The problem is that the impact of this microplastic intake on human health is not yet clear. Studies are only just beginning to look at the issue, and it’s a very complicated thing to investigate. Microplastics come in a variety of materials, all with their own unique properties, and may absorb toxins from the environment or interact chemically in various ways themselves.

Plastic particles behave differently depending on their size too. Great concern exists around nanoplastics, which are small enough to cross the blood-brain barrier responsible for protecting our brains from the nastier stuff circulating in our body. These particles are also small enough that they could cross into cells and disrupt their behaviour.

Thus far, the potential health effects remain unclear and the subject of further research. However, there are broader concerns too. Microplastic particles could come to have an effect on the Earth’s climate. Thus far, research suggests that microplastics in the air could create a scattering effect, reflecting sunlight back into space in a similar way to aerosols in the atmosphere. However, the effect would be small, especially given the concentrations of microplastics presently in the air. These particles can also theoretically absorb heat emitted from Earth, so the effect is not guaranteed to be entirely positive. To determine the absolute net effect will likely require further investigation, though pumping lots of tiny plastic particles in the air won’t be a solution to global warming. It would cause altogether too many other problems along the way.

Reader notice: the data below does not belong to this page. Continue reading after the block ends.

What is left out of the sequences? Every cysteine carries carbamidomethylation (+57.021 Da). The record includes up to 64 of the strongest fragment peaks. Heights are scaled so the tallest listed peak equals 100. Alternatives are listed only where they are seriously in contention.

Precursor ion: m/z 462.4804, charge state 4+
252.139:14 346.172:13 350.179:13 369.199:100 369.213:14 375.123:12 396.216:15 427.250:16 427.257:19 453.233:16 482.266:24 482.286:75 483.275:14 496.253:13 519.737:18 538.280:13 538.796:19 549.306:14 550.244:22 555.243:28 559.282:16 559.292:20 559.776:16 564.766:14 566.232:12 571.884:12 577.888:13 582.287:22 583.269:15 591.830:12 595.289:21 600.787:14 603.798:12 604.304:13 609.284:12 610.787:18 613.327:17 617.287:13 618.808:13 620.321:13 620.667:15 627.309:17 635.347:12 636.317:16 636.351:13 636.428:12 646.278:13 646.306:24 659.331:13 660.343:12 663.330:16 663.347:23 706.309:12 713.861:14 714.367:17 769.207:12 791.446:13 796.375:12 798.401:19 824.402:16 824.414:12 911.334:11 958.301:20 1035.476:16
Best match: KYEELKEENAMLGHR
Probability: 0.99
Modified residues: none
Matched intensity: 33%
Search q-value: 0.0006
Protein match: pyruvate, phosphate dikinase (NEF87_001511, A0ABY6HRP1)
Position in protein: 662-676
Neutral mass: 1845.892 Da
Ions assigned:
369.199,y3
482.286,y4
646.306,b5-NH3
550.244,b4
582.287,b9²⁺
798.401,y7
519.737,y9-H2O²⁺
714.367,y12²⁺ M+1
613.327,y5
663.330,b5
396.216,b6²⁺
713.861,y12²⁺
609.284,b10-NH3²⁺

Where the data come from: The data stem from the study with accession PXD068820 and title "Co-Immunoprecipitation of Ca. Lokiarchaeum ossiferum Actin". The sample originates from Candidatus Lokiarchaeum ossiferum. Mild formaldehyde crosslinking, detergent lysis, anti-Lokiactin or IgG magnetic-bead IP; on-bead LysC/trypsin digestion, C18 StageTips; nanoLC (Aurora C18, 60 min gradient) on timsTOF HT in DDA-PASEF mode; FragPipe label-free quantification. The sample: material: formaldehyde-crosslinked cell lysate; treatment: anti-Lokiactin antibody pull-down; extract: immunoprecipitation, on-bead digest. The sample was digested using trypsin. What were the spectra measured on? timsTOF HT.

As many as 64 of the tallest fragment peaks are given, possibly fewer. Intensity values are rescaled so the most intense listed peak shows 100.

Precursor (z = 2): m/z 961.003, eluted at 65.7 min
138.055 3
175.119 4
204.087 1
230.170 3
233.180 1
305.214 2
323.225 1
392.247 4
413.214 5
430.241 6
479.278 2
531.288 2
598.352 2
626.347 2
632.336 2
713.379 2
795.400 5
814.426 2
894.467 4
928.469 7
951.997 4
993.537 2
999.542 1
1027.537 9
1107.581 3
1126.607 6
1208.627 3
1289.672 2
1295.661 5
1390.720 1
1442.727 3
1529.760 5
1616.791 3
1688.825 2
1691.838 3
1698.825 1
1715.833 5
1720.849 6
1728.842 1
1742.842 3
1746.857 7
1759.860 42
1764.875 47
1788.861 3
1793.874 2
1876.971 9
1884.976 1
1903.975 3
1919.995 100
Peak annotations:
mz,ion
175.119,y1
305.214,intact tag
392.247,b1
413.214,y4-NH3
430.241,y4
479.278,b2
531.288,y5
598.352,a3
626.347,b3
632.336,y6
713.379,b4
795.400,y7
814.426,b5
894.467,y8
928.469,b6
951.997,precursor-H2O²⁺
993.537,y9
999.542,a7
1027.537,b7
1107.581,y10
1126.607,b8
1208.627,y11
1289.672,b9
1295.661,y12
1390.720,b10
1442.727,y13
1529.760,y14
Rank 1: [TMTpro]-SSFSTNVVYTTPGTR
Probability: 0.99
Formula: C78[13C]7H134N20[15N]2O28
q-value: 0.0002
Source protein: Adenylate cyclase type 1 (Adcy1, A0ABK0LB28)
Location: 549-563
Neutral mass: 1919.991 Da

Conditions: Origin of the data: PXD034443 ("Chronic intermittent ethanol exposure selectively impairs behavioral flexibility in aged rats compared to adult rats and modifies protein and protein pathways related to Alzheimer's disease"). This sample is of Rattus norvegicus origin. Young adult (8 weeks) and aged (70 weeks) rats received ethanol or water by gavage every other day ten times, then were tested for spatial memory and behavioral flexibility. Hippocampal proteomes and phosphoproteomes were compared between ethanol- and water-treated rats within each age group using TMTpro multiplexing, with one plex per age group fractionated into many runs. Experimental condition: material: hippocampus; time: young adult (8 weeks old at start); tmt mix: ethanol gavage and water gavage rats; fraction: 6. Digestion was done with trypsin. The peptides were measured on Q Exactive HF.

Current Outlook

At this stage, researchers aren’t yet convinced there’s a huge risk to human health. Levels are still too low to cause obvious problems. However, the problem is concerning, and with the huge amount of plastic degrading in landfills and rivers and oceans around the world, it’s not going away any time soon.

Microplastics are generally too small to be effectively cleaned up after the fact. If they do turn out to be deleterious to our health or survival, the only way to solve the issue will be to collect as much plastic trash as possible from the environment and minimise production as well.

In any case, research will continue to shed light on the scale of the issue, and ideally, potential solutions. In the mean time, cutting down on your plastic intake is simple. Reduce the use of plastic food containers and bottles, and especially stop microwaving food and beverages in those containers.

It’s not all alarmist, of course. We’ve been living with microplastics in the environment for years now, even if we didn’t know it. Particulate pollution from other sources is also a problem, and that hasn’t taken us out just yet either. As it stands, however, the microplastics in our food, water, and air are something we’ll have to continue living with in the meantime.

Banner image: Microplastic particles found by researchers at Oregon State University. Credit: Oregon State University, CC-BA-SA-2.0